Storage Notes – IOPS, RAID, Performance and Reliability

I’ve read countless articles and posts in my quest to understand the nuances of storage.
I’ll add the useful links I have now, and will update this post over time.


These first three posts cover many aspects of storage, so they’re a great start:

Some important excerpts from above:

For databases and other random-access applications, throughput is much less important than I/O latency and the number of I/O operations per second (IOPS) the storage system can perform.

So does it make sense to add SSDs to a storage system with 1-Gbps connections? Sure does, if that storage system is going to run a database application like Oracle, MySQL or even Exchange, all of which manage data in small pages. To saturate even one 1-Gbps connection would take 15,000 8K IOPS, while a 12-drive SATA system without SSD would struggle to deliver 1,500.

This relationship between IOPS and latency is one very good reason to pay more attention to published results from benchmarks like JetStress, TPC-C and SPC-1 rather than simple performance tests like Iometer.

In the real world many RAID controllers don’t have the bandwidth or CPU horsepower to achieve total parallelization, so a 14+1 RAID 5 set will do small I/Os significantly slower than a 5+1 RAID set.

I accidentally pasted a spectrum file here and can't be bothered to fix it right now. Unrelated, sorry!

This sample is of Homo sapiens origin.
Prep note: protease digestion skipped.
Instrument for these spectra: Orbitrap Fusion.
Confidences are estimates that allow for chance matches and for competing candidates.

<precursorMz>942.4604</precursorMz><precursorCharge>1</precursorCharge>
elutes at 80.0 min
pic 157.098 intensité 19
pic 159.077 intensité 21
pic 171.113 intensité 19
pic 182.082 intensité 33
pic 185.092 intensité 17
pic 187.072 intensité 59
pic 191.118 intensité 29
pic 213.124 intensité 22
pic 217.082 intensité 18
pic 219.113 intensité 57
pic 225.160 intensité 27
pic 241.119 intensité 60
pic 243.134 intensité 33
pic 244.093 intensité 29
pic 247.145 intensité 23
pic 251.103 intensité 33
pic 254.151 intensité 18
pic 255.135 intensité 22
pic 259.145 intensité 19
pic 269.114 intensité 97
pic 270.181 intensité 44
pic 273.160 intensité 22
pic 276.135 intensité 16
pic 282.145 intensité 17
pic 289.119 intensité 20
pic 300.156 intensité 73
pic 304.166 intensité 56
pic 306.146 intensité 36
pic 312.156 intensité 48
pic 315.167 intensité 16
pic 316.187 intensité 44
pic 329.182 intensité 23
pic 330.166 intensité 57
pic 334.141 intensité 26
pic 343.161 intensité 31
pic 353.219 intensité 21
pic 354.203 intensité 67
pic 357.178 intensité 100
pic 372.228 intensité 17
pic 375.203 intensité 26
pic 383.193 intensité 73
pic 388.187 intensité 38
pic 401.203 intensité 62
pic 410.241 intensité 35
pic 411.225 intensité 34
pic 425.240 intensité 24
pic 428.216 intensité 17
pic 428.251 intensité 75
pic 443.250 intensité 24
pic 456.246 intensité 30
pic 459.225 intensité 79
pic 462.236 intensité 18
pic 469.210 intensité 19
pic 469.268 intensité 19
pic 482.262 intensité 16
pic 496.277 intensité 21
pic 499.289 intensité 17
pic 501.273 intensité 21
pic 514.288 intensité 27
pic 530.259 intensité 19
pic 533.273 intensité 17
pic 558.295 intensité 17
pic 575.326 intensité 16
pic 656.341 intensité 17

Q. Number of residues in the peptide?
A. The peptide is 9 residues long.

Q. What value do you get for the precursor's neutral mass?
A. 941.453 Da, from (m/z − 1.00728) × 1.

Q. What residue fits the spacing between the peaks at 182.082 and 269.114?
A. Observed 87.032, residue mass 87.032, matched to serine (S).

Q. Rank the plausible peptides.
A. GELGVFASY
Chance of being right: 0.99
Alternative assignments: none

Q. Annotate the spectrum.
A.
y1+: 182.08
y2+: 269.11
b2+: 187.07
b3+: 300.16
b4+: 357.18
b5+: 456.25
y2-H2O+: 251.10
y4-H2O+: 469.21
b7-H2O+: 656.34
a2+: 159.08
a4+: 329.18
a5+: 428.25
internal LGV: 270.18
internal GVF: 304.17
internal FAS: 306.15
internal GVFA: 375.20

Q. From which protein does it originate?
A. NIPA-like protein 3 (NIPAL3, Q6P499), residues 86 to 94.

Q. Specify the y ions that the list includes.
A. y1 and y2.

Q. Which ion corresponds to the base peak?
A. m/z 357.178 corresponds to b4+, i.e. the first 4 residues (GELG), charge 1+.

While an oversimplification–as all rules of thumb are–the storage admin’s rule of thumb to use RAID 10 for random I/O workloads and parity RAID for sequential workloads does hold water. Of course, sequential workloads, other than backups, are becoming rare in today’s virtualized data center.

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Performance Monitor counters for IOPS

I usually refer to this excellent TechNet post when using PerfMon:

However, for measuring IOPS, these counters are better:

  • Current Disk Queue Length
  • Disk Reads/sec
  • Disk Transfers/sec
  • Disk Writes/sec

These counters were recommended from this video on VDI and IOPS: